Lady Chatterley’s Lover – D H Lawrence

lady cahtterley's loverREAD FOR BOOKCLUB

Chosen by Suzy

Lady Chatterley’s Lover was published in 1928 and became notorious for its story of a relationship between a working-class man and an upper-class woman, its explicit descriptions of sex, and its use of then-unprintable words.

♥ “Thoughts” – Suzy

♥ “The shock factor of this book is obviously no longer so relevant but bearing the age of the book in mind as I read made it more fascinating.” – Rachel

♥ “Thoughts” – Nadine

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Published 1928
Tipografia Giuntina
352 pages

The Child In Time – Ian McEwan

child in timeREAD FOR BOOKCLUB

Chosen by Nadine

The Child In Time is set in a dystopian future and details the consequences for a couple whose child is snatched during a routine supermarket visit.

♥ “Thoughts” – Nadine

♥ “Thoughts” – Suzy

♥ “A very difficult book to read for the searing possibilities of ‘what if’. But it is the haunting nature of it which makes it outstanding. I will never forget that line ‘she was a lovely daughter’ … This book made me cry, and though I loath being traumatised, I love being so emotionally affected by a novel. The dystopian future is constructed well, London is a city of unemotional, faceless crowds, and various wars are underway, but it is not too far-fetched so as to distract you from the real story, which is Stephen’s anguish over the abduction.” – Rachel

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Published 1987
250 pages

Back Booker 2001

2001Bookerthons are proving so much fun we’ve decided to back track, and maybe one day be able to say we’ve completed a Bookerthon for every year it’s been awarded.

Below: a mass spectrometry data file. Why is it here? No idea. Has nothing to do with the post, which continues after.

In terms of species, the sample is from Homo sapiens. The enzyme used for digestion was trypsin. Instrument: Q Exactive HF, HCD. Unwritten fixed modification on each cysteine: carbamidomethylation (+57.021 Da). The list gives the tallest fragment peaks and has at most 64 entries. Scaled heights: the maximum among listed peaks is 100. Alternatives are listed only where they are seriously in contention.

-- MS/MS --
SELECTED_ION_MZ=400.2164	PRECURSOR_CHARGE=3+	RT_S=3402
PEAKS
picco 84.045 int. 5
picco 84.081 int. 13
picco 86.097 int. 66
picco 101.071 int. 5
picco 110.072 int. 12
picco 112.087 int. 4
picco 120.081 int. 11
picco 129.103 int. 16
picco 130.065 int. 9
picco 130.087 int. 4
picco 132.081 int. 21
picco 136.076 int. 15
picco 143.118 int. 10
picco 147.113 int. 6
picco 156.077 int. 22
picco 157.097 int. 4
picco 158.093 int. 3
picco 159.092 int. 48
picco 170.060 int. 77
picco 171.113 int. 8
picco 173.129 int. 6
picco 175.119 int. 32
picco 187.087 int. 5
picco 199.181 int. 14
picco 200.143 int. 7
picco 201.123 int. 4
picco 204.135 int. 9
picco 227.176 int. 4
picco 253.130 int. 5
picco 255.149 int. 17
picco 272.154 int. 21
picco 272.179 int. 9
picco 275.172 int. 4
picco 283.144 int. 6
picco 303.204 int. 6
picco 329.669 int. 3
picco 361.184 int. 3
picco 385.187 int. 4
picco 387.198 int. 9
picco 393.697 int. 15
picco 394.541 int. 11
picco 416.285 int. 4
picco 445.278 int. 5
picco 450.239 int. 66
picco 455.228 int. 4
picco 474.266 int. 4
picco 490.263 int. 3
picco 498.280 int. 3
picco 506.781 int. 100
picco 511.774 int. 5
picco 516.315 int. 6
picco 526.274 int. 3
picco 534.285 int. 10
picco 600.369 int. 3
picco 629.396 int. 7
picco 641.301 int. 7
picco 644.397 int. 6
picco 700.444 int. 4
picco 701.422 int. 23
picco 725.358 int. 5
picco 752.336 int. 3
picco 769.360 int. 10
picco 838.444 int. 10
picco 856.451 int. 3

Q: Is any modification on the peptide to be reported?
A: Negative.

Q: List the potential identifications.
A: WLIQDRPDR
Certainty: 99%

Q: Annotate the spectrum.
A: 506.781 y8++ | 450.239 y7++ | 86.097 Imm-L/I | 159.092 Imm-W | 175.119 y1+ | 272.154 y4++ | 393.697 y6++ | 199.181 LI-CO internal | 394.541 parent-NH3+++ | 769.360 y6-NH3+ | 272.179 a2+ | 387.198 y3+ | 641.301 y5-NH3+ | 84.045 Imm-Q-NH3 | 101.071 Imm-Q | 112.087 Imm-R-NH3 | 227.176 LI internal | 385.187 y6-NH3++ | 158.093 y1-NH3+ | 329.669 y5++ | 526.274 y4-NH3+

We begin with 2001 – perhaps only for the opportunity to read Atonement again! But there were another five thought-provoking books to add to our has-been-read list and that’s always a bonus.

While we can’t predict the winner, we’ll outline our thoughts and pick our favourites instead, all done in the beautiful Marlborough Sounds on a girls’ weekend.

We are both biased in an Ian McEwan kind of way and therefore are surprised he didn’t win in 2001. Wouldn’t it be nice to know the workings of the judges’ minds. All of the other shortlisters are varied and interesting but Atonement does shine above the rest.

Without this taking top place, it is good to see an Australian story take out the prize. It’s an entertaining and educational book and deserves recognition, even if it is bizarre how Australians revere their most famous criminal!

The Dark Room, a war story through a child’s eyes, is moody and full of imagery and quite affecting. Hotel World is a postmodern work of art that details the passing of time like checking out of a hotel, and Oxygen lingers on the failings of its protagonist with in a peculiarly beautiful way.

Number9dream in itself is an enjoyable book, albeit plot heavy, and Suzy viewed it favourably, but Rachel couldn’t help but make many comparisons to Haruki Murakami’s work and as a result couldn’t take this book seriously.

Best book 1-6: Suzy:
Atonement
Hotel World
True History of the Kelly Gang
Number9dream
The Dark Room
Oxygen

Best book 1-6: Rachel:
Atonement
The Dark Room
True History of the Kelly Gang
Hotel World
Oxygen
Number9dream

Disgrace – J M Coetzee

READ FOR BOOKCLUB

Chosen by Rachel

David Lurie is a South African professor of English who loses everything and takes refuge on his daughter’s farm on the Eastern Cape as he seeks redemption. Disgrace won the Booker Prize and the Nobel Prize.